(James Saft is a Reuters columnist. The opinions expressed are his own)
By James Saft
(Reuters) – The issue isn’t whether the Federal Reserve and European Central Bank are monetizing debt now, it is instead whether their actions make them more likely to later.
For both institutions the game is to get the benefit out of buying up government debt, with all the very considerable benefits that brings in current circumstances, while retaining the market’s faith that when things get too wild they will unwind their purchases.
It isn’t that the Fed, or ECB, is monetizing the debt, but rather that they are putting themselves in a situation where reasonable people might expect that they possibly would later. Not will, but might, but that is a big risk to introduce into events in and of itself.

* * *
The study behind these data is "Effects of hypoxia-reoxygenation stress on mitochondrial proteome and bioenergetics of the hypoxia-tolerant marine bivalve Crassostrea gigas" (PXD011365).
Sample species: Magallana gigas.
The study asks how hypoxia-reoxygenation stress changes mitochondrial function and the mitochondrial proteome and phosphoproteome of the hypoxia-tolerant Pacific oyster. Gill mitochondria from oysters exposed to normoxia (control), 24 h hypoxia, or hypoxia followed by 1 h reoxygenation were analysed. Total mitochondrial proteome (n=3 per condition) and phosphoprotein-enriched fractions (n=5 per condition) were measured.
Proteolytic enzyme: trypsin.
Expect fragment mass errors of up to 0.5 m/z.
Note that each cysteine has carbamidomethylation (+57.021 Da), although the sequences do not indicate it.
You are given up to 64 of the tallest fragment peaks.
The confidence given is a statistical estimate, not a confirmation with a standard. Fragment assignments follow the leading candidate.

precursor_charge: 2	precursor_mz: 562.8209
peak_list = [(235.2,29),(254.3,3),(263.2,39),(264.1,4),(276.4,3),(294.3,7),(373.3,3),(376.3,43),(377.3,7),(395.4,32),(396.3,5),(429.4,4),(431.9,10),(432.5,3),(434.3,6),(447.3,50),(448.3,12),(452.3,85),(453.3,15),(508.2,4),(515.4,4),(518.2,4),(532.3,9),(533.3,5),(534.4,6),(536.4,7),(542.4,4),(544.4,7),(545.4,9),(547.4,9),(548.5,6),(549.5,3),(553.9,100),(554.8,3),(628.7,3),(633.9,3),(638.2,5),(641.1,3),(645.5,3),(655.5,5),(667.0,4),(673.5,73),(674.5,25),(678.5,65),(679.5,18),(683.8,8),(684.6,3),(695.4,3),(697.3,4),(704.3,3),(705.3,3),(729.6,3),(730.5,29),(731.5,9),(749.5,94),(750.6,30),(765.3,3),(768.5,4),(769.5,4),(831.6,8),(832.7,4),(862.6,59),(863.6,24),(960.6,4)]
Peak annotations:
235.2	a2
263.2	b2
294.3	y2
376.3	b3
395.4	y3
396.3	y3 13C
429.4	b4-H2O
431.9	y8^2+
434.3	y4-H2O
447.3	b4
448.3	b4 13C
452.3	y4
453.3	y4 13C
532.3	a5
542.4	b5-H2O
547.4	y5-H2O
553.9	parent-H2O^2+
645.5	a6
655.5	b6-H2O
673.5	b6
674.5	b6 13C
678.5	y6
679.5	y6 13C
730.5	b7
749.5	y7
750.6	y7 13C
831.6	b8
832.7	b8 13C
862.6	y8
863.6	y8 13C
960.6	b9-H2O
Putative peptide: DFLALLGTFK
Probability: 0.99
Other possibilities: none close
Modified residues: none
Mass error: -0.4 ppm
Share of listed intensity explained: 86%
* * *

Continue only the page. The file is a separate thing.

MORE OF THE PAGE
Fed Chairman Ben Bernanke battled against this view in a speech this week in Indianapolis in which he attempted to dispel doubts about the U.S. central bank’s policies, including the belief that it is monetizing debt – printing money for the government’s use – which will fan inflation.
“Monetizing the debt means using money creation as a permanent source of financing for government spending,” Bernanke said. here